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No, the subject isn't cold drinks made with evaporated cane juice, organic yogurt, and shavings of ice from distilled water. EcoShakes are an artificial shingle made from wood chips and recycled PVC piping that were shown at GreenBuild.

I thought they looked awful.

Granted, I was seeing them at fairly close range under artificial light, and they might look a lot better espied from street level on a typical day in the suburbs. But in those conditions, they looked as fake as fake could be.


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My longest-standing friend in the world turned out to be an HVAC engineer (who voted for McCain — I don't think I even know him anymore), and the last time we got in touch, before I could tell him what I've been doing, he started telling me how much he dislikes LEED. "We do most of that stuff anyway, but now we have to spend a bunch of time we don't have filling out forms to prove that we did them.

A better approach for harvesting rainwater?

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One "future growth opportunity" for our green practices at home is capturing the rain as it falls, to be used for irrigation. To me, the barrels are mostly unsightly and they are a potential breeding ground for mosquitoes. I was thinking that I would need to get a big tank, pay someone to dig up the yard, and then put in pumps — all pretty invasive, not to mention expensive.

A shout-out to Vladimir M. Petrovic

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I had never heard of Mr. Petrovic until encountering him at GreenBuild. He is vice president of Dadanco, a company I had never heard of until encountering it at GreenBuild. It makes HVAC "solutions." I became aware of Mr. Petrovic because his company sponsored Van Jones's speech, and had the opportunity to say a few words before Jones began. And he did — he said a few words, and sat down. A day later, I happened by the Dadanco booth, still without realizing what Dadanco did.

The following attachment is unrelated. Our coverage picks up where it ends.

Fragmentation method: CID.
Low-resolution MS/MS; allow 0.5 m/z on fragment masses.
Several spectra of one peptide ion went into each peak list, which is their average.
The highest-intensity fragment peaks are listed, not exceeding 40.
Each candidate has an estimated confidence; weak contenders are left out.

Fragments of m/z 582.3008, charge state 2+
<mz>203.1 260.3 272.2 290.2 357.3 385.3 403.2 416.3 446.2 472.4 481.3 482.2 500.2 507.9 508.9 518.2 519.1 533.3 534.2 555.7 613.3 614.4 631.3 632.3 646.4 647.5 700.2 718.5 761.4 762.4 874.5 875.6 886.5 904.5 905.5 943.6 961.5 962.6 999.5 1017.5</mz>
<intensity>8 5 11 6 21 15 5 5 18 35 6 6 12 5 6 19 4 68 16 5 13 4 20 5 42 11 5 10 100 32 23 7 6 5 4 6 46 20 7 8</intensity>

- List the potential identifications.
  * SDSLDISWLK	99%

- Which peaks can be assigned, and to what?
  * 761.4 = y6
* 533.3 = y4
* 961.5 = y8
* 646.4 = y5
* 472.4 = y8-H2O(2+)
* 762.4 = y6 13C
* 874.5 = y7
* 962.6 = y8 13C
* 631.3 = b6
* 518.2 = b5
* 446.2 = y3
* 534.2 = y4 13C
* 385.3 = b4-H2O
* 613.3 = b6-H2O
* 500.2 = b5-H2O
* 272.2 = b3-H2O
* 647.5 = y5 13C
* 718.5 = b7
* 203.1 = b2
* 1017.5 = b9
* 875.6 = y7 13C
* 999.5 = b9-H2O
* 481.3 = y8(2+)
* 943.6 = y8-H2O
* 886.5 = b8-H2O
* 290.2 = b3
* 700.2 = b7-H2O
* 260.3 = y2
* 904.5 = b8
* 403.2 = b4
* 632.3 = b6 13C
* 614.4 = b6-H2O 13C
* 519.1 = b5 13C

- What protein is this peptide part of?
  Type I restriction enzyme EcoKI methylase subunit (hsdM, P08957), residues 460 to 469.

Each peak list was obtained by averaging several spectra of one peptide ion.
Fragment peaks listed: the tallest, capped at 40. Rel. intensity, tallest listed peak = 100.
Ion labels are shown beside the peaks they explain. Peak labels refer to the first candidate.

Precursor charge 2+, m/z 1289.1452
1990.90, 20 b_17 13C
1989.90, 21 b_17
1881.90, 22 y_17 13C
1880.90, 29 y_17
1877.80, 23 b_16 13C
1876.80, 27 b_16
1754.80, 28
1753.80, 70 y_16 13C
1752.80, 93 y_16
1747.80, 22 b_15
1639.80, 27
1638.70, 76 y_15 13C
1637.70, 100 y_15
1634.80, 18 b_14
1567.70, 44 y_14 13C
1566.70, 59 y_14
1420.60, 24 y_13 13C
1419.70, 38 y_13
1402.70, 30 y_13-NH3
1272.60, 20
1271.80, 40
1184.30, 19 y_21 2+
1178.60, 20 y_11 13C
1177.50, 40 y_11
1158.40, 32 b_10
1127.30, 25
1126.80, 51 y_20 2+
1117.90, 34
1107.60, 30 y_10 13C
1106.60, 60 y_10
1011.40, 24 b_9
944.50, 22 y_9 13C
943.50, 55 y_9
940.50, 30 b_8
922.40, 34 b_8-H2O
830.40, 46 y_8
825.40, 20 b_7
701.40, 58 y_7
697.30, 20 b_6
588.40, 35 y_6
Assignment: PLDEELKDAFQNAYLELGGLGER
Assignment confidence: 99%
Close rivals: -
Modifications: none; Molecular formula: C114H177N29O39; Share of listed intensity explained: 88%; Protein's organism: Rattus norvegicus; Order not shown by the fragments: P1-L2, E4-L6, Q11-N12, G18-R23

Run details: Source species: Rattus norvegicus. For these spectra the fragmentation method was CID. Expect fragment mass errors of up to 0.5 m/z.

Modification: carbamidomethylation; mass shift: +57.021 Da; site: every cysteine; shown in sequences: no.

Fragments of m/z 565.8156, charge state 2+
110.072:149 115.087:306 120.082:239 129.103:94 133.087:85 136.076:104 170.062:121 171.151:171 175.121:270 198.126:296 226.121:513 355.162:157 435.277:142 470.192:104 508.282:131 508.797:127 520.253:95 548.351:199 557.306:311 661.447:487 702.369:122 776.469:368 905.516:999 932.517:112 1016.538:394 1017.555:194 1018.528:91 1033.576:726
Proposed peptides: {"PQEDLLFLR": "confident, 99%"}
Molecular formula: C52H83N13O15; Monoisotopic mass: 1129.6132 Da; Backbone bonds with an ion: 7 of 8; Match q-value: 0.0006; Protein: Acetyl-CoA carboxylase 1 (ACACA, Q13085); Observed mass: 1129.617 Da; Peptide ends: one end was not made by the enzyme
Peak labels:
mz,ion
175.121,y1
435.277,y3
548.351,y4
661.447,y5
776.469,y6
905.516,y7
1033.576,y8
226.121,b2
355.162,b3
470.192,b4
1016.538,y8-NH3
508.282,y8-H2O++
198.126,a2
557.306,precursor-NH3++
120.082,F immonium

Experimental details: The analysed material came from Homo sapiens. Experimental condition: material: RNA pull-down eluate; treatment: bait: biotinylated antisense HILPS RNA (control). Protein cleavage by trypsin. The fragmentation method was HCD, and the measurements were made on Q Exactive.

Products at Greenbuild, Part 1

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Even at (especially at?) Greenbuild, you can find greenwashing. 'Course, that's a subjective term, and some of it is more egregious than others. But one of the first booths I happened upon Wednesday morning was promoting the coal industry. As I've said before, is there anyone, anywhere, who favors coal in any form expect "left in the ground," apart from people who are economically tied to it?

Addie Cranstoun: "Green doesn't have to be more expensive"

Another in a series of miniprofiles of sustainability-minded people who are working to reduce humankind’s footprint on the planet. They're "mini" not only because they're short, but because all the questions are 10 words or less, and the answers are requested to match. (Please, no counting.)
Addie Cranstoun

ADDIE CRANSTOUN, 29, Manager, Green Depot, Waltham

Green Depot sells building materials focused on environmentally friendly products. Stoneham is one of five locations for the company, which is headquartered in Brooklyn, N.Y.

Green epiphany: "In elementary school, one of the first major issues I tackled was concern about our ozone layer."

Green hero: "Jane Goodall. Not only for the work she’s done, but recently, she’s doing more speaking and trying to educate children that they can have sustainability at the forefront of their future."

Mini-nuke plants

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Writing at, Nick Rosen discusses micro-nuclear plants, which, the story says, could power 20,000 homes for 10 years or more.

The devices, said to be only a few feet across, would be buried well underground, have no moving parts, and be powered by low-energy uranium that would be difficult to enrich into nuclear weapons. All the steam, to run turbines, and waste would be contained underground.

What we're in for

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OK, so now we have the guy we wanted in the White House. So what is the outlook for clean tech?

Martin Lamonica, green-tech writer at CNet, surveys the landscape. I am always informed by Martin's writing.

[added] covers some of the same ground, but also looks at how voters reacted to clean-energy referenda nationwide.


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